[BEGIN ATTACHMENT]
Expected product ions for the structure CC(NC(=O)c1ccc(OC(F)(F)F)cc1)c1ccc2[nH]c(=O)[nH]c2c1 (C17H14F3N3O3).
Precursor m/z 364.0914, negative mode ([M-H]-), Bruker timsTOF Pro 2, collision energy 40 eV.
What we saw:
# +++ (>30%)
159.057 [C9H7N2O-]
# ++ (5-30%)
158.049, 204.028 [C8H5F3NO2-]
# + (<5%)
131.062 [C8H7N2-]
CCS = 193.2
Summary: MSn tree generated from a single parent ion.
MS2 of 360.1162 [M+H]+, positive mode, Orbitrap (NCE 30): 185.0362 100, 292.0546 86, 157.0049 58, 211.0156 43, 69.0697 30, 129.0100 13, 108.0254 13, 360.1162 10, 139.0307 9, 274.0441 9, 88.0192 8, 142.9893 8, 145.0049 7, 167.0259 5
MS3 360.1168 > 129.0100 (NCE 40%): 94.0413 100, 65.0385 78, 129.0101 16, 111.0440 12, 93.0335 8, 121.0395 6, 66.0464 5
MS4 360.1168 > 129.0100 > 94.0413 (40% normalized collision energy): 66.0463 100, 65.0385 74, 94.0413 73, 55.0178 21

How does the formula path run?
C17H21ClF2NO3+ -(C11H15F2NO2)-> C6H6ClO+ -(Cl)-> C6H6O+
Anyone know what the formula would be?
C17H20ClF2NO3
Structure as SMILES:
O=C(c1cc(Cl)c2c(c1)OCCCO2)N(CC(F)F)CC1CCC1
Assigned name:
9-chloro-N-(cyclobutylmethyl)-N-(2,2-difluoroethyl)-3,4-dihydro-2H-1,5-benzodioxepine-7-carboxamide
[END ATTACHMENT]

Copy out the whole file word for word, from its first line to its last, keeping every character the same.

Expected product ions for the structure CC(NC(=O)c1ccc(OC(F)(F)F)cc1)c1ccc2[nH]c(=O)[nH]c2c1 (C17H14F3N3O3).
Precursor m/z 364.0914, negative mode ([M-H]-), Bruker timsTOF Pro 2, collision energy 40 eV.
What we saw:
# +++ (>30%)
159.057 [C9H7N2O-]
# ++ (5-30%)
158.049, 204.028 [C8H5F3NO2-]
# + (<5%)
131.062 [C8H7N2-]
CCS = 193.2
Summary: MSn tree generated from a single parent ion.
MS2 of 360.1162 [M+H]+, positive mode, Orbitrap (NCE 30): 185.0362 100, 292.0546 86, 157.0049 58, 211.0156 43, 69.0697 30, 129.0100 13, 108.0254 13, 360.1162 10, 139.0307 9, 274.0441 9, 88.0192 8, 142.9893 8, 145.0049 7, 167.0259 5
MS3 360.1168 > 129.0100 (NCE 40%): 94.0413 100, 65.0385 78, 129.0101 16, 111.0440 12, 93.0335 8, 121.0395 6, 66.0464 5
MS4 360.1168 > 129.0100 > 94.0413 (40% normalized collision energy): 66.0463 100, 65.0385 74, 94.0413 73, 55.0178 21

How does the formula path run?
C17H21ClF2NO3+ -(C11H15F2NO2)-> C6H6ClO+ -(Cl)-> C6H6O+
Anyone know what the formula would be?
C17H20ClF2NO3
Structure as SMILES:
O=C(c1cc(Cl)c2c(c1)OCCCO2)N(CC(F)F)CC1CCC1
Assigned name:
9-chloro-N-(cyclobutylmethyl)-N-(2,2-difluoroethyl)-3,4-dihydro-2H-1,5-benzodioxepine-7-carboxamide